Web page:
Search Images Maps Play YouTube News Gmail Drive More »
Sign in
Screen reader users: click this link for accessible mode. Accessible mode has the same essential features but works better with your reader.

Patents

  1. Advanced Patent Search
Publication numberUS4438765 A
Publication typeGrant
Application numberUS 06/270,617
Publication dateMar 27, 1984
Filing dateJun 4, 1981
Priority dateJun 4, 1981
Fee statusLapsed
Publication number06270617, 270617, US 4438765 A, US 4438765A, US-A-4438765, US4438765 A, US4438765A
InventorsJack Wilinsky
Original AssigneeJack Wilinsky
Export CitationBiBTeX, EndNote, RefMan
External Links: USPTO, USPTO Assignment, Espacenet
Motion sensitive firable device
US 4438765 A
Abstract
A motion sensitive firable device includes an opthomological laser for firing at an eye, switching means for activating the laser and motion detector means interconnecting the switching means and the laser for preventing the switching means from activting the laser when the motion detector means detects a given motion of the eye.
Images(1)
Previous page
Next page
Claims(10)
What is claimed is:
1. A target motion sensitive firable device comprising a surgical laser for firing at a target, user operable switching means for activating said surgical laser when operated by a user, motion detector means interconnecting said switching means and said surgical laser for preventing said switching means from activating said surgical laser in response to the operation by a user when a motion is detected in the target.
2. The firable device of claim 1 wherein said motion detector means is means for detecting a motion having a velocity greater than a given velocity.
3. The firable device of claim 1 wherein said motion detector means is means for detecting a motion having a duration greater than a given duration.
4. The firable device of claim 1 wherein said motion detector means comprises a matrix of photoelectric devices each having optically sensitive areas with an operative dimension equal to the average width of a retina blood vessel image.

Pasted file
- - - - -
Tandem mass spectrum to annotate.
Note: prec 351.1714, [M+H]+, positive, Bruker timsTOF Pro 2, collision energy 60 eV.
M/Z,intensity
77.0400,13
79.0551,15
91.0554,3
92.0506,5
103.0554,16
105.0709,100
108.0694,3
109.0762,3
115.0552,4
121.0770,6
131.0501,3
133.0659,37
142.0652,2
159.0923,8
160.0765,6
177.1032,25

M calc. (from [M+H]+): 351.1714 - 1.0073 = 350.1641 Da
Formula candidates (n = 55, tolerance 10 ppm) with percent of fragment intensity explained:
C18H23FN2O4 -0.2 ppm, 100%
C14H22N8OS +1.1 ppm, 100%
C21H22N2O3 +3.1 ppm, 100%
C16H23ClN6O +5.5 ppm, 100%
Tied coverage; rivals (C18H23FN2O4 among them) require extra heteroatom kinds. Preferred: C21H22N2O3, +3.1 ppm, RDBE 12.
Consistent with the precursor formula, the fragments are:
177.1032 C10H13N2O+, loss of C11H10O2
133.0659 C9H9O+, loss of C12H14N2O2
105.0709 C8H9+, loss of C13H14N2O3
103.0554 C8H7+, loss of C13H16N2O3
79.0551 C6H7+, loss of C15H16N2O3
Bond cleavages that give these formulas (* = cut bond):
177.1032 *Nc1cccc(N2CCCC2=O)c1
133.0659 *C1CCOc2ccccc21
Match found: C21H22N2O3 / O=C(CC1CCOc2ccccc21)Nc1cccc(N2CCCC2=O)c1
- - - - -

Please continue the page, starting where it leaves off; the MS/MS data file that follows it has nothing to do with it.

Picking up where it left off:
5. The firable device of claim 1 wherein said motion detector means further comprises a plurality of signal processing means each connected to one of the photoelectric devices for producing a DC signal related to the motion of the target.
6. The firable device of claim 5 wherein said signal processing means includes high pass filter means for selecting velocities of motion of the target greater then a said given velocity.
7. The firable devices of claim 5 wherein said motion detector means comprises signal summing means for adding all the DC signals from all of said signal processing means to a composite signal.
8. The firable device of claim 6 wherein said motion detector means comprises signal summing means for adding all the DC signals from all of said signal processing means to a composite signal.
9. The firable device of claim 7 wherein said motion detecting means comprises latchable comparator means connected to said signal summing means and operative in accordance with the amplitude of the composite signal to control the activation of said firing means.
10. The firable device of claim 1 wherein said switching means includes a mechanically operable switch having a mechanically resistive intermediate position which must be overcome before said switching means is unconditionally operative.
Description